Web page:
• Terminated Employee Cannot State Claim Against Employer for Failure to Pay Discretionary Bonus: Barber v Deutsche Bank Securities, Inc.
  • August 11, 2011 | Author: Hillary A. Frommer
  • Law Firm: Farrell Fritz, P.C. - New York Office
  • In a July 14, 2011 decision by Justice Schweitzer, the court granted the defendants’ motion to dismiss the complaint which alleged that after the plaintiff agreed to a temporary two-year assignment in defendant Deutsche Bank Securities, Inc.’s Honk Kong office based on an oral promise that he would receive comparable compensation, his  employment was terminated one year after he began working in Hong Kong and he was not paid a discretionary bonus for that year. The complaint alleged breach of contract, breach of the implied covenant of good faith and fair dealing, and breach of New York Labor Law § 193.

    The court first rejected the defendants’ arguments that the claims were barred by the statute of frauds, finding that the plaintiff’s employment was at-will, because the plaintiff’s offer letter specifically provided that the plaintiff could be terminated at any time without cause, and therefore, was without the proscription of the statute of frauds concerning one-year performance. The court similarly rejected the defendants’ reliance on a no-oral-modification clause in the plaintiff’s offer letter, because it found that the plaintiff’s acceptance of the temporary assignment was partial performance “unequivocally referable” to the oral compensation promise which equitably estopped the defendants from relying on the clause. However, the court dismissed the complaint because the defendants’ oral promise was superseded by the offer letter and assignment contract entered into thereafter, and the court found that neither contract referred to the discretionary bonus to which an employee has no enforceable right.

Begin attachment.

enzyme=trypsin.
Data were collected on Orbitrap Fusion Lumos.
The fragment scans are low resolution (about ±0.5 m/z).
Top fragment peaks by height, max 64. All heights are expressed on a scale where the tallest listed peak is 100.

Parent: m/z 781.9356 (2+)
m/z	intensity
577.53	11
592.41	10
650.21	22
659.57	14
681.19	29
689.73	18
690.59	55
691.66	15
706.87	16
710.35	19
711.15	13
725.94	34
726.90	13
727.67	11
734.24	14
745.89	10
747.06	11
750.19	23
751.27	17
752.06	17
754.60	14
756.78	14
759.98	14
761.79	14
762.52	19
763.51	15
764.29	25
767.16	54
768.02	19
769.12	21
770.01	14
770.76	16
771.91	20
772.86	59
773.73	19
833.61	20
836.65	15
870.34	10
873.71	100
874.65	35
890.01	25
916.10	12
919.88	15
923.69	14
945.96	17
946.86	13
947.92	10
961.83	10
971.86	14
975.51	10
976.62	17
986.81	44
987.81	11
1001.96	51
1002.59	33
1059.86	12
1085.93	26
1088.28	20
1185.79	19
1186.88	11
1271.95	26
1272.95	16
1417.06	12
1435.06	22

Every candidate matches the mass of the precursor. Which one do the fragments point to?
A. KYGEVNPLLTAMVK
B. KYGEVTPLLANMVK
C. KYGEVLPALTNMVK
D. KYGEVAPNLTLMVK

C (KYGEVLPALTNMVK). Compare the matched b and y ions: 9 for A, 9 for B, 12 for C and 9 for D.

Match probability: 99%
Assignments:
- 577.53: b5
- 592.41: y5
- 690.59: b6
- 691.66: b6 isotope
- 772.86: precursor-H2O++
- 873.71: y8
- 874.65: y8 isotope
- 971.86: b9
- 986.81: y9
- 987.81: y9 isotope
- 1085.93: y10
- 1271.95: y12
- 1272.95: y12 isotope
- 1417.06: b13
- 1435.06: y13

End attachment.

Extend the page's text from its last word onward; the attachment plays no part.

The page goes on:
Determining the plaintiff’s employment was at-will, the court also dismissed the claim for breach of the implied covenant of good faith and fair dealing on the grounds that New York law does not recognize such covenant in at-will employment relationships, and because it found that an employer’s decision not to pay a purely discretionary bonus did not amount to a breach of the implied covenant, where the employee has no enforceable right under such plan.

    Finally, the court dismissed the claim under the NY Labor Law on the grounds that the discretionary bonus was not “wages” under the statute because it depended in part on the financial success of the employer and was paid at the employer’s sole discretion.

    Barber v Deutsche Bank Securities, Inc., Sup Ct NY County, July 14, 2011, Schweitzer, J, Index No. 100653/11